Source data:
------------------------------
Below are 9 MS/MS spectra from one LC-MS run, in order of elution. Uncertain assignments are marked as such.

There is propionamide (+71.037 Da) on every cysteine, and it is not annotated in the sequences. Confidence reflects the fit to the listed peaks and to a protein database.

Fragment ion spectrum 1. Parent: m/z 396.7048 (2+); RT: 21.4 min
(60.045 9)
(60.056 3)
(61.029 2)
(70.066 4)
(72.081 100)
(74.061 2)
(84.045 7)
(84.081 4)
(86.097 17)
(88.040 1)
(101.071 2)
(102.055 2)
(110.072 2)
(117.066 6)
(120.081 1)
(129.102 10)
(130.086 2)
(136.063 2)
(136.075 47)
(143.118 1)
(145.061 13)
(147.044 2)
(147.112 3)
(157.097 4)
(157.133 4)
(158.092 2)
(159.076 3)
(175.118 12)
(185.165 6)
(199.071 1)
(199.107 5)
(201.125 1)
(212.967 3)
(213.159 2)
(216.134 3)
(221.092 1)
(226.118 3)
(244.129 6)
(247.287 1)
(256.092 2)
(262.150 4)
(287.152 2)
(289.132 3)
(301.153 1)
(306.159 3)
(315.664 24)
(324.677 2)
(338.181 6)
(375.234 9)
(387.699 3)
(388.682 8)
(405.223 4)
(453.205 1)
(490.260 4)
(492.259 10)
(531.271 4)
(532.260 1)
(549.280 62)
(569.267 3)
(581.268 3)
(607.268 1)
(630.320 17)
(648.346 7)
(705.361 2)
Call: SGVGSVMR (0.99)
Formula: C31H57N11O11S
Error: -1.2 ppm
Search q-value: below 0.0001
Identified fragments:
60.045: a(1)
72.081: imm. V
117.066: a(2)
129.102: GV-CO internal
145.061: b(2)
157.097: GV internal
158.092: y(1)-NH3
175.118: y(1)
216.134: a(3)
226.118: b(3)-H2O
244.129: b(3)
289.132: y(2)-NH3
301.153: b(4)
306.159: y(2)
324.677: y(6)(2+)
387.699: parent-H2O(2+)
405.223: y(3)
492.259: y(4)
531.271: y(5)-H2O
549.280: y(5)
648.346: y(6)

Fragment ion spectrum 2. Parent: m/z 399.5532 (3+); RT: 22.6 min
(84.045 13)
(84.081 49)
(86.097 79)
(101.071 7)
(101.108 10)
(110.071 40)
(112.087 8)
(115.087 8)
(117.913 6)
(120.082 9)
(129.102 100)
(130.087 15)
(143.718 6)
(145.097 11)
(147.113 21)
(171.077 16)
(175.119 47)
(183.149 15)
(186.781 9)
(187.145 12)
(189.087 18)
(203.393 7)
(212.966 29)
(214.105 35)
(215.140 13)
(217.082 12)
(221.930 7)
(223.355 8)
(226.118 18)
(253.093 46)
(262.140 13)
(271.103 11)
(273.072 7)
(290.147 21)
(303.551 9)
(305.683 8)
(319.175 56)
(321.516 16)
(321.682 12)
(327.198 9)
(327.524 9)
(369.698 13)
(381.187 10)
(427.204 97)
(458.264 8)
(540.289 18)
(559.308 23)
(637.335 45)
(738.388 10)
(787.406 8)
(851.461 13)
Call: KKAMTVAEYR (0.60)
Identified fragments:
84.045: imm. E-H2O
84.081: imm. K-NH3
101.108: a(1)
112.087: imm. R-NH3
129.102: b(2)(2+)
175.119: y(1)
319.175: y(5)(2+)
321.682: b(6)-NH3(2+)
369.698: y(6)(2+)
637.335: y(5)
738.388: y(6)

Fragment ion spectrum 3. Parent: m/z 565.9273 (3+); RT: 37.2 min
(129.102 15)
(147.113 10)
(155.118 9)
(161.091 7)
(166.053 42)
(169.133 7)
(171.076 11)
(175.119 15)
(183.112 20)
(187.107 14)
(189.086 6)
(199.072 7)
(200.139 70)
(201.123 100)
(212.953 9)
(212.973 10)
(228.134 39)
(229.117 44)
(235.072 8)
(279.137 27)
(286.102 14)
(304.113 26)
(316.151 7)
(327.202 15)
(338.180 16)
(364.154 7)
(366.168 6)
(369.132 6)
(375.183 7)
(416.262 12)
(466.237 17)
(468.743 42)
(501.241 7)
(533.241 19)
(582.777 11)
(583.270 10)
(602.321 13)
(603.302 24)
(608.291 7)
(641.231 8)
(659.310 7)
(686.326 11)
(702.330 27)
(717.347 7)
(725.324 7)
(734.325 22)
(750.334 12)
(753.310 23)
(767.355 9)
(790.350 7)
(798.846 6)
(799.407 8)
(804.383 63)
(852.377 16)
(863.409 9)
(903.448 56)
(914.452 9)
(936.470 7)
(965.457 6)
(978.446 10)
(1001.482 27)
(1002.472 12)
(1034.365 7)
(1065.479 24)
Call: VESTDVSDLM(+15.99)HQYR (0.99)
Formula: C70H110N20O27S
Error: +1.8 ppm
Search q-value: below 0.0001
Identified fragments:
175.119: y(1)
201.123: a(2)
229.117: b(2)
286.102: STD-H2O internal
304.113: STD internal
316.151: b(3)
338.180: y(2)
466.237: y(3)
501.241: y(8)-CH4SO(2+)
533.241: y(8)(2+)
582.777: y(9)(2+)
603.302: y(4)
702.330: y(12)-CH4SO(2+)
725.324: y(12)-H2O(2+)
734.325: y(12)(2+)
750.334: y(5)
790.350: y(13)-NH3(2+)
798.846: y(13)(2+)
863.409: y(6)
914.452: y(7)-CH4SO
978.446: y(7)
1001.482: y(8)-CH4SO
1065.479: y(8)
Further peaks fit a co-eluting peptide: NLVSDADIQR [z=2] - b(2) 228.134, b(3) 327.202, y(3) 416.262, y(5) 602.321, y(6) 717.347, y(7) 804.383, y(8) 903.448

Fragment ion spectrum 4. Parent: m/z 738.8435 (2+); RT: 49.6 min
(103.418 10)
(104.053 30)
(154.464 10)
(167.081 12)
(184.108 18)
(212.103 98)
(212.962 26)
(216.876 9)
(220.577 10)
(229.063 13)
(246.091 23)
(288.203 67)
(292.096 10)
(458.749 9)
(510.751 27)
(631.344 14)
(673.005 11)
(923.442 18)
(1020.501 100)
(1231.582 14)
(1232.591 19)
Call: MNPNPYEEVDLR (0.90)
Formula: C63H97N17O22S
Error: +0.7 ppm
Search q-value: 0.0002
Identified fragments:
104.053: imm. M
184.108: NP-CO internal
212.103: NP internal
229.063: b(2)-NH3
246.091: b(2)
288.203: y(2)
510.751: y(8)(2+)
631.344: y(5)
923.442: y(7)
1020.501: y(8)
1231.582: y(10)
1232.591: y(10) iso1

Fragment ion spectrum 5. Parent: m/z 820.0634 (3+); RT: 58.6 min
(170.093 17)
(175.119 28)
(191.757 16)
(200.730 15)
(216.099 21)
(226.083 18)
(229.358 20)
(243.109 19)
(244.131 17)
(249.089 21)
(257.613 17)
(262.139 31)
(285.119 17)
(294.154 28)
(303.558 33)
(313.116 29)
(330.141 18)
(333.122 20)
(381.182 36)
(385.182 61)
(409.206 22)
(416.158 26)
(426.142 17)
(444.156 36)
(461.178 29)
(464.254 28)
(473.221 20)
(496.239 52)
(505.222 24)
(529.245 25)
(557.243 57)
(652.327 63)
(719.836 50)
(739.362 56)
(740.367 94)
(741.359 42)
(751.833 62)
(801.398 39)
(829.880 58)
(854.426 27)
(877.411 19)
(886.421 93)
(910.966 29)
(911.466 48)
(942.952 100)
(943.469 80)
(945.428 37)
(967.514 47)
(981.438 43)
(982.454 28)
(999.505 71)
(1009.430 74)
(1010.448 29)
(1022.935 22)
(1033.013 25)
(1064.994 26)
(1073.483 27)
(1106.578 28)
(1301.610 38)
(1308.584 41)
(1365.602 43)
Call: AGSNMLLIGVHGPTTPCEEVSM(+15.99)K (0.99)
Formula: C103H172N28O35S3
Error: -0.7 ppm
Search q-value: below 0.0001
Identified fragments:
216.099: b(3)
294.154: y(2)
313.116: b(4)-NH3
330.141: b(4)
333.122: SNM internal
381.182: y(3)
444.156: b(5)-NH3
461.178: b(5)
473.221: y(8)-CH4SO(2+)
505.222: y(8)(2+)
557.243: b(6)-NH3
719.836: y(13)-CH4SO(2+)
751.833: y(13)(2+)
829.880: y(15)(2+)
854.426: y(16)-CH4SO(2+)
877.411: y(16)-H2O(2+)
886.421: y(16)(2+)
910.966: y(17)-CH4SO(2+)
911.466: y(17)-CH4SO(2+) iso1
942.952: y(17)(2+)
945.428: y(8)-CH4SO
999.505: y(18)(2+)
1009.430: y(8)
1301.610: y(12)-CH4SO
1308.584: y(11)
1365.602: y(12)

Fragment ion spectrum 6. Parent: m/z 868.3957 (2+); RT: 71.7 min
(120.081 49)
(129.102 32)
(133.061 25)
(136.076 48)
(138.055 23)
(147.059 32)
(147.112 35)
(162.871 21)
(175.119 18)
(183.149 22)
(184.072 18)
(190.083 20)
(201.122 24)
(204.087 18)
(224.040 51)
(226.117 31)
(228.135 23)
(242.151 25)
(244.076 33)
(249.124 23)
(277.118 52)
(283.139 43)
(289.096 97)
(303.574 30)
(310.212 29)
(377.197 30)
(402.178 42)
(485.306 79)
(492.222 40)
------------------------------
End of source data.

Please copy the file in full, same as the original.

Below are 9 MS/MS spectra from one LC-MS run, in order of elution. Uncertain assignments are marked as such.

There is propionamide (+71.037 Da) on every cysteine, and it is not annotated in the sequences. Confidence reflects the fit to the listed peaks and to a protein database.

Fragment ion spectrum 1. Parent: m/z 396.7048 (2+); RT: 21.4 min
(60.045 9)
(60.056 3)
(61.029 2)
(70.066 4)
(72.081 100)
(74.061 2)
(84.045 7)
(84.081 4)
(86.097 17)
(88.040 1)
(101.071 2)
(102.055 2)
(110.072 2)
(117.066 6)
(120.081 1)
(129.102 10)
(130.086 2)
(136.063 2)
(136.075 47)
(143.118 1)
(145.061 13)
(147.044 2)
(147.112 3)
(157.097 4)
(157.133 4)
(158.092 2)
(159.076 3)
(175.118 12)
(185.165 6)
(199.071 1)
(199.107 5)
(201.125 1)
(212.967 3)
(213.159 2)
(216.134 3)
(221.092 1)
(226.118 3)
(244.129 6)
(247.287 1)
(256.092 2)
(262.150 4)
(287.152 2)
(289.132 3)
(301.153 1)
(306.159 3)
(315.664 24)
(324.677 2)
(338.181 6)
(375.234 9)
(387.699 3)
(388.682 8)
(405.223 4)
(453.205 1)
(490.260 4)
(492.259 10)
(531.271 4)
(532.260 1)
(549.280 62)
(569.267 3)
(581.268 3)
(607.268 1)
(630.320 17)
(648.346 7)
(705.361 2)
Call: SGVGSVMR (0.99)
Formula: C31H57N11O11S
Error: -1.2 ppm
Search q-value: below 0.0001
Identified fragments:
60.045: a(1)
72.081: imm. V
117.066: a(2)
129.102: GV-CO internal
145.061: b(2)
157.097: GV internal
158.092: y(1)-NH3
175.118: y(1)
216.134: a(3)
226.118: b(3)-H2O
244.129: b(3)
289.132: y(2)-NH3
301.153: b(4)
306.159: y(2)
324.677: y(6)(2+)
387.699: parent-H2O(2+)
405.223: y(3)
492.259: y(4)
531.271: y(5)-H2O
549.280: y(5)
648.346: y(6)

Fragment ion spectrum 2. Parent: m/z 399.5532 (3+); RT: 22.6 min
(84.045 13)
(84.081 49)
(86.097 79)
(101.071 7)
(101.108 10)
(110.071 40)
(112.087 8)
(115.087 8)
(117.913 6)
(120.082 9)
(129.102 100)
(130.087 15)
(143.718 6)
(145.097 11)
(147.113 21)
(171.077 16)
(175.119 47)
(183.149 15)
(186.781 9)
(187.145 12)
(189.087 18)
(203.393 7)
(212.966 29)
(214.105 35)
(215.140 13)
(217.082 12)
(221.930 7)
(223.355 8)
(226.118 18)
(253.093 46)
(262.140 13)
(271.103 11)
(273.072 7)
(290.147 21)
(303.551 9)
(305.683 8)
(319.175 56)
(321.516 16)
(321.682 12)
(327.198 9)
(327.524 9)
(369.698 13)
(381.187 10)
(427.204 97)
(458.264 8)
(540.289 18)
(559.308 23)
(637.335 45)
(738.388 10)
(787.406 8)
(851.461 13)
Call: KKAMTVAEYR (0.60)
Identified fragments:
84.045: imm. E-H2O
84.081: imm. K-NH3
101.108: a(1)
112.087: imm. R-NH3
129.102: b(2)(2+)
175.119: y(1)
319.175: y(5)(2+)
321.682: b(6)-NH3(2+)
369.698: y(6)(2+)
637.335: y(5)
738.388: y(6)

Fragment ion spectrum 3. Parent: m/z 565.9273 (3+); RT: 37.2 min
(129.102 15)
(147.113 10)
(155.118 9)
(161.091 7)
(166.053 42)
(169.133 7)
(171.076 11)
(175.119 15)
(183.112 20)
(187.107 14)
(189.086 6)
(199.072 7)
(200.139 70)
(201.123 100)
(212.953 9)
(212.973 10)
(228.134 39)
(229.117 44)
(235.072 8)
(279.137 27)
(286.102 14)
(304.113 26)
(316.151 7)
(327.202 15)
(338.180 16)
(364.154 7)
(366.168 6)
(369.132 6)
(375.183 7)
(416.262 12)
(466.237 17)
(468.743 42)
(501.241 7)
(533.241 19)
(582.777 11)
(583.270 10)
(602.321 13)
(603.302 24)
(608.291 7)
(641.231 8)
(659.310 7)
(686.326 11)
(702.330 27)
(717.347 7)
(725.324 7)
(734.325 22)
(750.334 12)
(753.310 23)
(767.355 9)
(790.350 7)
(798.846 6)
(799.407 8)
(804.383 63)
(852.377 16)
(863.409 9)
(903.448 56)
(914.452 9)
(936.470 7)
(965.457 6)
(978.446 10)
(1001.482 27)
(1002.472 12)
(1034.365 7)
(1065.479 24)
Call: VESTDVSDLM(+15.99)HQYR (0.99)
Formula: C70H110N20O27S
Error: +1.8 ppm
Search q-value: below 0.0001
Identified fragments:
175.119: y(1)
201.123: a(2)
229.117: b(2)
286.102: STD-H2O internal
304.113: STD internal
316.151: b(3)
338.180: y(2)
466.237: y(3)
501.241: y(8)-CH4SO(2+)
533.241: y(8)(2+)
582.777: y(9)(2+)
603.302: y(4)
702.330: y(12)-CH4SO(2+)
725.324: y(12)-H2O(2+)
734.325: y(12)(2+)
750.334: y(5)
790.350: y(13)-NH3(2+)
798.846: y(13)(2+)
863.409: y(6)
914.452: y(7)-CH4SO
978.446: y(7)
1001.482: y(8)-CH4SO
1065.479: y(8)
Further peaks fit a co-eluting peptide: NLVSDADIQR [z=2] - b(2) 228.134, b(3) 327.202, y(3) 416.262, y(5) 602.321, y(6) 717.347, y(7) 804.383, y(8) 903.448

Fragment ion spectrum 4. Parent: m/z 738.8435 (2+); RT: 49.6 min
(103.418 10)
(104.053 30)
(154.464 10)
(167.081 12)
(184.108 18)
(212.103 98)
(212.962 26)
(216.876 9)
(220.577 10)
(229.063 13)
(246.091 23)
(288.203 67)
(292.096 10)
(458.749 9)
(510.751 27)
(631.344 14)
(673.005 11)
(923.442 18)
(1020.501 100)
(1231.582 14)
(1232.591 19)
Call: MNPNPYEEVDLR (0.90)
Formula: C63H97N17O22S
Error: +0.7 ppm
Search q-value: 0.0002
Identified fragments:
104.053: imm. M
184.108: NP-CO internal
212.103: NP internal
229.063: b(2)-NH3
246.091: b(2)
288.203: y(2)
510.751: y(8)(2+)
631.344: y(5)
923.442: y(7)
1020.501: y(8)
1231.582: y(10)
1232.591: y(10) iso1

Fragment ion spectrum 5. Parent: m/z 820.0634 (3+); RT: 58.6 min
(170.093 17)
(175.119 28)
(191.757 16)
(200.730 15)
(216.099 21)
(226.083 18)
(229.358 20)
(243.109 19)
(244.131 17)
(249.089 21)
(257.613 17)
(262.139 31)
(285.119 17)
(294.154 28)
(303.558 33)
(313.116 29)
(330.141 18)
(333.122 20)
(381.182 36)
(385.182 61)
(409.206 22)
(416.158 26)
(426.142 17)
(444.156 36)
(461.178 29)
(464.254 28)
(473.221 20)
(496.239 52)
(505.222 24)
(529.245 25)
(557.243 57)
(652.327 63)
(719.836 50)
(739.362 56)
(740.367 94)
(741.359 42)
(751.833 62)
(801.398 39)
(829.880 58)
(854.426 27)
(877.411 19)
(886.421 93)
(910.966 29)
(911.466 48)
(942.952 100)
(943.469 80)
(945.428 37)
(967.514 47)
(981.438 43)
(982.454 28)
(999.505 71)
(1009.430 74)
(1010.448 29)
(1022.935 22)
(1033.013 25)
(1064.994 26)
(1073.483 27)
(1106.578 28)
(1301.610 38)
(1308.584 41)
(1365.602 43)
Call: AGSNMLLIGVHGPTTPCEEVSM(+15.99)K (0.99)
Formula: C103H172N28O35S3
Error: -0.7 ppm
Search q-value: below 0.0001
Identified fragments:
216.099: b(3)
294.154: y(2)
313.116: b(4)-NH3
330.141: b(4)
333.122: SNM internal
381.182: y(3)
444.156: b(5)-NH3
461.178: b(5)
473.221: y(8)-CH4SO(2+)
505.222: y(8)(2+)
557.243: b(6)-NH3
719.836: y(13)-CH4SO(2+)
751.833: y(13)(2+)
829.880: y(15)(2+)
854.426: y(16)-CH4SO(2+)
877.411: y(16)-H2O(2+)
886.421: y(16)(2+)
910.966: y(17)-CH4SO(2+)
911.466: y(17)-CH4SO(2+) iso1
942.952: y(17)(2+)
945.428: y(8)-CH4SO
999.505: y(18)(2+)
1009.430: y(8)
1301.610: y(12)-CH4SO
1308.584: y(11)
1365.602: y(12)

Fragment ion spectrum 6. Parent: m/z 868.3957 (2+); RT: 71.7 min
(120.081 49)
(129.102 32)
(133.061 25)
(136.076 48)
(138.055 23)
(147.059 32)
(147.112 35)
(162.871 21)
(175.119 18)
(183.149 22)
(184.072 18)
(190.083 20)
(201.122 24)
(204.087 18)
(224.040 51)
(226.117 31)
(228.135 23)
(242.151 25)
(244.076 33)
(249.124 23)
(277.118 52)
(283.139 43)
(289.096 97)
(303.574 30)
(310.212 29)
(377.197 30)
(402.178 42)
(485.306 79)
(492.222 40)